Good Luck, Peter Bhatia

Steve Novick

As we look toward the New Year, we think about all the people we wish well in the year to come. Of course, for the most part, our wishes are directed to people we know personally. But sports fans also think about our favorite teams and players. And we political folks probably spend some of our emotional energy hoping that our favorite politicians have good years.

I’m going to spend some of my emotional energy hoping that Peter Bhatia, the new editor of the Oregonian (replacing Sandy Rowe), has a great year.

I don’t know Bhatia personally; I think I’ve had two interactions with him – once, years ago, when I called to complain about something or other, and once when I asked him a question at the City Club. (He responded thoughtfully both times.) But it is incredibly important for our state that Bhatia succeed, somehow, in stemming the tide of pink slips at our largest newspaper.

I know that it’s fashionable in some circles to deride the Oregonian. Fashionable, but idiotic. When I worked at the Justice Department, I did a fair amount of travel. I’m a diehard newspaper reader, so wherever I went, I’d read the newspaper. And if you think the Oregonian is a bad paper, you should try the Dallas Morning News or the Kansas City Star or even the San Francisco Chronicle on for size.

But it’s not just by comparison that the Oregonian is a good paper. It’s just a good paper, period. If you read the Oregonian regularly, you’re going to have a pretty good idea of what’s going on the state. Of course, whenever I’m working on a specific issue, I’m never satisfied with their coverage. Goes with the territory. But when I read a story on something I’m not working on – like Brent Walth’s stories on Social Security and SSI, or Betsy Hammond’s piece on a brilliant math teacher in Lebanon, or Harry Esteve’s report from Josephine County when it looked like the Federal timber payments were going away, or Jeff Mapes’ ‘from the archives’ blogs from the past, or Michelle Cole’s profile of Bruce Goldberg, or Ted Sickinger’s latest piece on energy, or Janie Har’s article on Medicare prescription drug plans, or Jim Mayer’s ‘final thoughts on state budget coverage’ piece, or Andy Dworkin’s story on ‘dual eligibles’ – I am, quite often, not just impressed, but impressed and grateful as all get out.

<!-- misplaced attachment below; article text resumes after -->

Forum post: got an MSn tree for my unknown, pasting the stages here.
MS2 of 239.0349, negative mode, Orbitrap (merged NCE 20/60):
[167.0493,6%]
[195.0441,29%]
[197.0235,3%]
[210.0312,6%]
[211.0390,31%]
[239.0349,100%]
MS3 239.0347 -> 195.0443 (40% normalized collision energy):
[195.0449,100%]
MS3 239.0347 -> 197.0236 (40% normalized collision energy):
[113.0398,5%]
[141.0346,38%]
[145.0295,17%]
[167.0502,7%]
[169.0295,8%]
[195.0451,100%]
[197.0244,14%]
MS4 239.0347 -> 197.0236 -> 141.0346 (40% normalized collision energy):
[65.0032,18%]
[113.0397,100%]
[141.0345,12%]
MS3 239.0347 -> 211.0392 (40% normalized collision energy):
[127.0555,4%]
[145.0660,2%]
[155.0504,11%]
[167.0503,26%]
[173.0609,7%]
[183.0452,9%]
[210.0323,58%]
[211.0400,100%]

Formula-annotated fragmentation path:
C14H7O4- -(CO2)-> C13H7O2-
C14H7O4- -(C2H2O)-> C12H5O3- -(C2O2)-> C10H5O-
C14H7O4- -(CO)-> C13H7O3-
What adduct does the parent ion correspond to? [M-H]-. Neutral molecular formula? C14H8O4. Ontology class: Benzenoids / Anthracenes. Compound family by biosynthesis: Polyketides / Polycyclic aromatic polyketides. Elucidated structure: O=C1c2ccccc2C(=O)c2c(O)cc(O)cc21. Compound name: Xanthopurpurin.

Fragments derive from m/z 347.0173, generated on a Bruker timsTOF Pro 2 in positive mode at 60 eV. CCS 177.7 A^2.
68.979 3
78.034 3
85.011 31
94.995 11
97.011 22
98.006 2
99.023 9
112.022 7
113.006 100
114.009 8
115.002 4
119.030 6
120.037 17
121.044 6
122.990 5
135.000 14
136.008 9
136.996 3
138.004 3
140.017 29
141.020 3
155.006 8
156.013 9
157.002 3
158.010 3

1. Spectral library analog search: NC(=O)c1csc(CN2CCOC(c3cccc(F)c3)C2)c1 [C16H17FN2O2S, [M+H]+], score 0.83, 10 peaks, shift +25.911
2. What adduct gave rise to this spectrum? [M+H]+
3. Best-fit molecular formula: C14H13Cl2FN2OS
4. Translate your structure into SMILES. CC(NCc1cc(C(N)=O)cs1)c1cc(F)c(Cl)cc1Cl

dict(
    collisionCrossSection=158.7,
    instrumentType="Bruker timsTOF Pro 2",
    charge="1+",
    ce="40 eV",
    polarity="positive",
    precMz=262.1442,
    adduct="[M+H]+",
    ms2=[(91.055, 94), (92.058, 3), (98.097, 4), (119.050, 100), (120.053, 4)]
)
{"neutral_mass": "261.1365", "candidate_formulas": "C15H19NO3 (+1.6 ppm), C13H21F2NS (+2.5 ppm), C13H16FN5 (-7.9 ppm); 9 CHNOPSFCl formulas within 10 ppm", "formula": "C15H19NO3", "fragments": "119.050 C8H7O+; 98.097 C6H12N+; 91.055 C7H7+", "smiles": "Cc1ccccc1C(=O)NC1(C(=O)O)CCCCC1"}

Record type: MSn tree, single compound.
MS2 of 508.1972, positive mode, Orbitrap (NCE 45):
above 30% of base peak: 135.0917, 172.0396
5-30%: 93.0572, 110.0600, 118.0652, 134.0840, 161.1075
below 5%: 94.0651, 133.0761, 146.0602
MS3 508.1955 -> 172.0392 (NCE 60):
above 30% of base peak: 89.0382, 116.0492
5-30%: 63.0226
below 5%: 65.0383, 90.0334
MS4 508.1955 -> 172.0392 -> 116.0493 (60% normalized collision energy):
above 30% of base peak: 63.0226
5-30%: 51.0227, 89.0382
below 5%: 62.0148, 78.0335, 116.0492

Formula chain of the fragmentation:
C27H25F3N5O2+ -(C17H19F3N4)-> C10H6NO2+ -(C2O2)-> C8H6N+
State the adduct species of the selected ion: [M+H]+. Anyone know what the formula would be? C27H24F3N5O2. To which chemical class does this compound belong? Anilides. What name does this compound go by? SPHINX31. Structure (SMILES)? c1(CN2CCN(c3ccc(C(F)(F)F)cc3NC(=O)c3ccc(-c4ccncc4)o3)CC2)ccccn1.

I feel the same way about the editorial page. Well, I confess, I have a special soft spot for the editorial page. I still can’t believe they endorsed me. But I’m also more than grateful for their unyielding support on the obscure issue of video lottery retailer commissions. I was delighted when they took a strong stand against ballot-title shopping. And I think they share my obsession with letting people know where tax dollars go. (Thanks again, Susan Nielsen, for highlighting the Open Books Project.) And I gotta say, I’m still tickled that Bob Caldwell took my urgent Saturday call and heeded my suggestion that he read Gerald Ford’s 1975 State of the Union address before writing the Ford obituary editorial.

I don’t want to lose any of those stories and editorials for myself. More importantly, I want Peter Bhatia to somehow stop losing, and if possible regain, regular newspaper readers. Because I don’t see how a healthy democracy survives the collapse of the mass newspaper. Sure, the news junkies will still get news But that’s what, 12% of the population? What worries me is the thought that there were probably many tens of thousands of people who don’t have the time or interest to go out of their way to get much news – but who used to get some news, almost accidentally, by glancing at the front page before turning to the sports or Living section. The people who don’t usually spend much time thinking about education policy or health care reform, but who saw a headline that caught their eye and wound up reading at least one good article.